Automatic for the People was intended to be a fast rock album. So if you’ve ever needed proof of R.E.M. as a band guided by their unforced collective muse, their eighth full-length was a start. Peter Buck, Mike Mills, and Bill Berry all began recording demos and trading instruments in hopes to break away from the largely acoustic and folksy Out of Time, their previous and highest-selling album ever thanks to the inescapable worldwide hit “Losing My Religion”. But as the tunes took shape, somehow they turned out even slower and more funereal than the last record. Michael Stipe took notice, and the lyrics he penned centered largely around death and loss.
Yet the project that was simply called Star at the time wasn’t like any morose album before it. For one thing, rumors circulating that Stipe was stricken with AIDS added a veneer of how being a celebrity means losing control of your truth, even in death. Songs like “Monty Got a Raw Deal” and “Man on the Moon” concerned fallen stars Montgomery Clift and Andy Kaufman, respectively, who both lived unsettled Hollywood lives and declined in health under bizarre circumstances.
And “Nightswimming”, the solely piano-led beaut of a Stipe-Mills duet, reminisced about the band and friends’ pastime of skinny dipping in the early ‘80s, no more, no less. It also became swept up in the AIDS rumors around the same time Stipe was beginning to identify as queer publicly. For the first time in their careers, R.E.M. were beginning to face the damages of fame and the responsibilities of commandeering a cult of personality, not to mention the futility of it. Stipe spent significant time campaigning for Michael Dukakis in 1988, but that was nothing like this. He ended up hiring a private investigator to try and find the source of the AIDS rumors, but didn’t vociferously deny them as to not dehumanize actual people living with AIDS. So it’s safe to say that Automatic for the People concerned the death of innocence, too, which is just as well when only Meg Ryan saved it from containing a song entitled “Fuck Me Kitten”. Dukakis lost, by the way.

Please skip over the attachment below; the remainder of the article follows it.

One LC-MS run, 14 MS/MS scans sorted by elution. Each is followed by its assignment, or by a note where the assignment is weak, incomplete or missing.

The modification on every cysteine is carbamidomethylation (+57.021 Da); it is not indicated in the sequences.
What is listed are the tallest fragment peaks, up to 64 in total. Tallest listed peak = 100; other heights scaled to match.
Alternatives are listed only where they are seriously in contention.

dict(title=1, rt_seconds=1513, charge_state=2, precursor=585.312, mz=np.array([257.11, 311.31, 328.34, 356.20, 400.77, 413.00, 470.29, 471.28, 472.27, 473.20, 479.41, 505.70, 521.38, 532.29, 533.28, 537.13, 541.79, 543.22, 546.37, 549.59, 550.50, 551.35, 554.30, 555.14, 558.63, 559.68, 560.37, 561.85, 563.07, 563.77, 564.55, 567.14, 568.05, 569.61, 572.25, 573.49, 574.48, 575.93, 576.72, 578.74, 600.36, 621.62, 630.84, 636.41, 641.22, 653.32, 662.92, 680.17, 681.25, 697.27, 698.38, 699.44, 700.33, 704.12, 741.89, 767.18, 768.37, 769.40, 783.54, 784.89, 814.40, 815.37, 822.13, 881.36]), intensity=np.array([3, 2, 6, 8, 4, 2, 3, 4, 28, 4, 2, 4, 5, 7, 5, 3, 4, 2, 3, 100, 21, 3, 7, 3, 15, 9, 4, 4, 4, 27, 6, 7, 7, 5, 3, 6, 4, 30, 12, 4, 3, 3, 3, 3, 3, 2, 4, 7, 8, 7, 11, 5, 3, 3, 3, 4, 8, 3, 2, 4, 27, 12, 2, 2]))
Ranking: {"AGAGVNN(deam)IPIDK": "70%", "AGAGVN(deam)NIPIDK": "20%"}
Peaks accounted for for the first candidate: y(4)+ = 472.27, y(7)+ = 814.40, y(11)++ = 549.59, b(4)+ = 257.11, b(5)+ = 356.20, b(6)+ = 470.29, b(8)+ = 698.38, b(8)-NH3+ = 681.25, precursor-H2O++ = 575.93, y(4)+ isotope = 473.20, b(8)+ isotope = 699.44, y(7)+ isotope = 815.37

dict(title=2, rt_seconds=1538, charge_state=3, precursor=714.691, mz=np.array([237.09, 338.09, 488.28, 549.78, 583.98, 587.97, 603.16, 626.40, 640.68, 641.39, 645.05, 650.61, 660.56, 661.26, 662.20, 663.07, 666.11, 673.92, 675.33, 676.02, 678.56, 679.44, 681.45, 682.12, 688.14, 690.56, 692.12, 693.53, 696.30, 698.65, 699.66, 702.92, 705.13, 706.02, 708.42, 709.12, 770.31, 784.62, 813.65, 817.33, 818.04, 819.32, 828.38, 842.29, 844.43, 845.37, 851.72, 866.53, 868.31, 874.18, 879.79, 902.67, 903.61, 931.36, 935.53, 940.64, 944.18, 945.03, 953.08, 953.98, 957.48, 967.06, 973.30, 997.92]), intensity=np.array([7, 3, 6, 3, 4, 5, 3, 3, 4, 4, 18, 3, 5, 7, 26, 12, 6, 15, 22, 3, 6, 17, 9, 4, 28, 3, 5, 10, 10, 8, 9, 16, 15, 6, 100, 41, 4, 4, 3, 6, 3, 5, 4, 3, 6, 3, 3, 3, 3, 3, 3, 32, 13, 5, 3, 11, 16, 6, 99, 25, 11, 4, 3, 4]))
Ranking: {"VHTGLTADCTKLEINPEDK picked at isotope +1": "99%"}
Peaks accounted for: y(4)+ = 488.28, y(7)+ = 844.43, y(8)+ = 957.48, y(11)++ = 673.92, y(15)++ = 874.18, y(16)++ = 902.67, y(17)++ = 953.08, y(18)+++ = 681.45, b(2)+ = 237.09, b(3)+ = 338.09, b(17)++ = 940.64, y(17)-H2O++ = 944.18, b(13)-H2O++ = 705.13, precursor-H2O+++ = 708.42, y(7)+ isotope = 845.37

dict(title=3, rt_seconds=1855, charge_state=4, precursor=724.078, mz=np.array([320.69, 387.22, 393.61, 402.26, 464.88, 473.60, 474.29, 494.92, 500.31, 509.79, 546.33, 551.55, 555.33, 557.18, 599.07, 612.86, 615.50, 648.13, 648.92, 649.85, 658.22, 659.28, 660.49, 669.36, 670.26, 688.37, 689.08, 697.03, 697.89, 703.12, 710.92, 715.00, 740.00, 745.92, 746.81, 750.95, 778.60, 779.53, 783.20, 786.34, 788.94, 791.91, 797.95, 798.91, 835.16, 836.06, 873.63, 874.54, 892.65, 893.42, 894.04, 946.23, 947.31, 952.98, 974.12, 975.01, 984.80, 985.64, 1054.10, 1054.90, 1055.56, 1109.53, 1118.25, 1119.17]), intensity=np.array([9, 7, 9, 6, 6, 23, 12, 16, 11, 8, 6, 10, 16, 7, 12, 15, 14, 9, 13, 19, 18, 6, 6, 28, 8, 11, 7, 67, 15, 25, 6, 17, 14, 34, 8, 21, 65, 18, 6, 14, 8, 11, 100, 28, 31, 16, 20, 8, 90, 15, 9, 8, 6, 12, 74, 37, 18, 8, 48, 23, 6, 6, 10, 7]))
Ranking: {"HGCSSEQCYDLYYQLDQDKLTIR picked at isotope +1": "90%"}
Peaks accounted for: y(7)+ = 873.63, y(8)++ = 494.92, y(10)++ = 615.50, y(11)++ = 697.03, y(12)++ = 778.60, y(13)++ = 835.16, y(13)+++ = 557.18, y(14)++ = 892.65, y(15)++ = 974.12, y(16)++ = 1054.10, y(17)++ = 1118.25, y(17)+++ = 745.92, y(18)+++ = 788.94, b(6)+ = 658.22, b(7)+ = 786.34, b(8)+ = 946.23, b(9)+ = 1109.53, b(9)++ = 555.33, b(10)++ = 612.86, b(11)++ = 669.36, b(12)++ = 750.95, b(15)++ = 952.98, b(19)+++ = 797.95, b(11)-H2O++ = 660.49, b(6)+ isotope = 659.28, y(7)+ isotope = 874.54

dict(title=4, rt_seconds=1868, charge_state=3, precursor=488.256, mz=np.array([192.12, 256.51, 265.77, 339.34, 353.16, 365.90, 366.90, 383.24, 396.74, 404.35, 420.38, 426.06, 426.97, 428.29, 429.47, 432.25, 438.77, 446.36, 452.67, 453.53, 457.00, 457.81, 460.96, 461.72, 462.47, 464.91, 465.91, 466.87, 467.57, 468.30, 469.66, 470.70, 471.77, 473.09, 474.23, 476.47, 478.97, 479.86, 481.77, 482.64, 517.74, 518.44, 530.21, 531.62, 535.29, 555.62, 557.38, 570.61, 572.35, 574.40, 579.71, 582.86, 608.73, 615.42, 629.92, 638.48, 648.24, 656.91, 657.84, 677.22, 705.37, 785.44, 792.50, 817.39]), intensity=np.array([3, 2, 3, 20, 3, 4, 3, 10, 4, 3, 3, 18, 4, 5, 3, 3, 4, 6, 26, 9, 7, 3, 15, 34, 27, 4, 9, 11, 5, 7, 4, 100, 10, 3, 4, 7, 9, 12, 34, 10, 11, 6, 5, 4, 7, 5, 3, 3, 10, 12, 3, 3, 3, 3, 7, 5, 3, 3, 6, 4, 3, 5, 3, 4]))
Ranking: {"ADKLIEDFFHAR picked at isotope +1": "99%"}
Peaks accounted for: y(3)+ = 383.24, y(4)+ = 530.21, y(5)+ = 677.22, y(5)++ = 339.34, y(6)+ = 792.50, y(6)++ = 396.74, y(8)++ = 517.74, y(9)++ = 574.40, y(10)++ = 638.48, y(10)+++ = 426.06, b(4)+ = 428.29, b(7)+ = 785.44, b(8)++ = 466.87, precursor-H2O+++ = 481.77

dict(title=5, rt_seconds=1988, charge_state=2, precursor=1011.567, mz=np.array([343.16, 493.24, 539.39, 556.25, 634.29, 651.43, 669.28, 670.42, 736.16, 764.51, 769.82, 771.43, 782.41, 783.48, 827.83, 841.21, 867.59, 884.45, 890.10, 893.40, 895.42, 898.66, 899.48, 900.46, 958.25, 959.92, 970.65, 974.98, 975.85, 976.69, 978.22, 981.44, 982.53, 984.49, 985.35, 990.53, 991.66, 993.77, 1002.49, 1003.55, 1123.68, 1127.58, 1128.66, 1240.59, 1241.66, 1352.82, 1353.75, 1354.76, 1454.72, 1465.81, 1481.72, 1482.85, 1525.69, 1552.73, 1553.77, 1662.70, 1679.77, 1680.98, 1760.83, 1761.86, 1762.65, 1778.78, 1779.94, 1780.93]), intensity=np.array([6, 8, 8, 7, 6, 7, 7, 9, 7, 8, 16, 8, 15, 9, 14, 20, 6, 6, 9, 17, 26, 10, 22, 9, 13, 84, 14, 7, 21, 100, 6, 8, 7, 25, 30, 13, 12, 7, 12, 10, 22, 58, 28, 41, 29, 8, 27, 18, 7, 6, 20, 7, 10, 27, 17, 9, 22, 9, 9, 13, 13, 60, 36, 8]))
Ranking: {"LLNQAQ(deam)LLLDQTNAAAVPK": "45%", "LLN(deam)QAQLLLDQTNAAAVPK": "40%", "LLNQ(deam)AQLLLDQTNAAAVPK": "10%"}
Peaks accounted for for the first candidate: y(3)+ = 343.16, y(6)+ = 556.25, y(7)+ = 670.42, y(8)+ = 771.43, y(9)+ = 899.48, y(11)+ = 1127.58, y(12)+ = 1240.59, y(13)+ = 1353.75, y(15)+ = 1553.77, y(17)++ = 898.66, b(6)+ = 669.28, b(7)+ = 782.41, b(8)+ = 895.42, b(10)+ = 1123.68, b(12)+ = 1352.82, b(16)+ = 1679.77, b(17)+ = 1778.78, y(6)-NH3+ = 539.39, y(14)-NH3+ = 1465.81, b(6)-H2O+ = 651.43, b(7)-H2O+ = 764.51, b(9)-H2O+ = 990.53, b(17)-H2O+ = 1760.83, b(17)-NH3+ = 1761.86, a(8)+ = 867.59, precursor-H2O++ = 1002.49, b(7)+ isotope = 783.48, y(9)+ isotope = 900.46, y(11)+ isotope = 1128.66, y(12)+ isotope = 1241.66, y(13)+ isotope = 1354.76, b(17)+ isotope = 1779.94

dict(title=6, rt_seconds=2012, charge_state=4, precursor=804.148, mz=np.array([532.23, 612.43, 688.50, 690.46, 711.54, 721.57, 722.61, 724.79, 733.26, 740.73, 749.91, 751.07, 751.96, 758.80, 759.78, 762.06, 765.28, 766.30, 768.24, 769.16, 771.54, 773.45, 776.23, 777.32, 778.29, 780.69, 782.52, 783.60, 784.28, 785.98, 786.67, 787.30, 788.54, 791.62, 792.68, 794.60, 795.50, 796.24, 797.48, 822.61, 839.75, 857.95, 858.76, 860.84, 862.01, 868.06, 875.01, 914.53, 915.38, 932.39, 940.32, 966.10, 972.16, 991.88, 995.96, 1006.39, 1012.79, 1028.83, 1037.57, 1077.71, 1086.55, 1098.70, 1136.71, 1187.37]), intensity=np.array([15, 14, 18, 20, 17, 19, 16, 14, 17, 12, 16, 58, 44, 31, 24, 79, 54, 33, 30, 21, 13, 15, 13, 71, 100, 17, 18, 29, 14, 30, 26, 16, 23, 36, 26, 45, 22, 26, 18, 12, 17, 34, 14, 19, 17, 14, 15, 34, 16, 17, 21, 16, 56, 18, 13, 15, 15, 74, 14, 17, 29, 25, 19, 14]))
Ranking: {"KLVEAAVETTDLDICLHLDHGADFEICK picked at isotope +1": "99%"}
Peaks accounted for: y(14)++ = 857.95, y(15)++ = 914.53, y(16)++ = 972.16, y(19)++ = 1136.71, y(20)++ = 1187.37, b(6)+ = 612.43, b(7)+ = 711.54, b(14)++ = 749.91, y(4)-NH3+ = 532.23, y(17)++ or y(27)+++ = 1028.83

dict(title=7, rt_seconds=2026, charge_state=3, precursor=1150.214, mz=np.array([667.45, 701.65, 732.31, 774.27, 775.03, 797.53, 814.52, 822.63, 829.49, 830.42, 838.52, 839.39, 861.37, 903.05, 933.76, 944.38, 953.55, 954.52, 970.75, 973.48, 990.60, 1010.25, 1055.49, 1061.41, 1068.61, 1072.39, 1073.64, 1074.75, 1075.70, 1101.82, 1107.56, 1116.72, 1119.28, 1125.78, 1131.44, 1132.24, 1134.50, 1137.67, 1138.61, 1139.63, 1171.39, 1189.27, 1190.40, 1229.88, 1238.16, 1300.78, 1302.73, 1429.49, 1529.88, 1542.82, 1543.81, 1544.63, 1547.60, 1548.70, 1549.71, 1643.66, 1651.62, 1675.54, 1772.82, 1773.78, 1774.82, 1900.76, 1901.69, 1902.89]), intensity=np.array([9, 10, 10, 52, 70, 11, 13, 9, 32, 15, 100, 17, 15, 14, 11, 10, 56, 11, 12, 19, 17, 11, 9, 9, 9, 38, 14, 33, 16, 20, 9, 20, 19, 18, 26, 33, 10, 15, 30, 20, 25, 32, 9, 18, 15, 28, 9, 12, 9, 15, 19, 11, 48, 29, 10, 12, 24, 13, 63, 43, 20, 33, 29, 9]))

(Ranking: Every R.E.M. Album from Worst to Best)
But while the hilarious, winsome “Man on the Moon” was rightfully selected by the world as this album’s pick hit, and “Sweetness Follows” adapts a hymn-like sway submerged in plenty of organ courtesy of Mills, along with a startling and soothing series of chord changes for the refrain, it’s “Try Not to Breathe” that finds the optic nerve to stare down Stipe’s maker. Literally: “These are the eyes that I want you to remember.”
So the much-touted maturity of R.E.M.’s apotheosis comes not from the somnambulant tempos nor John Paul Jones’ baton-passing string arrangements (dig that “Kashmir” when the electric guitar kicks in midway through “Drive”) nor the theme of mortality itself. It’s how they engaged with it, invoking love to defeat premature suicide in the monster hit “Everybody Hurts” or as a witness in “Try Not to Breathe”. Or when they orbited mortality with sex (“Star Me Kitten”) and political unrest (“Ignoreland”) and literal laughter (“The Sidewinder Sleeps Tonight”). A pretty lifelike balancing act, huh? It all comes to a head on the beautiful (kind of a redundant term with this record, no?) closer “Find the River”, a meaning-of-existence song that is the closest thing R.E.M. ever made to a “Once in a Lifetime”, as Stipe sings: “The ocean is the river’s goal/ A need to leave the water knows.” God, he was such a great writer in 1992. He puts Dr. Seuss and Nescafé on the same astral plane in one cut and rails against Reaganism in another, concluding that he was merely venting his spleen, “but I feel better having screamed.” It’s so rare that four white dudes selling 18 million units knew the limits of their powers; lord knows Bono didn’t.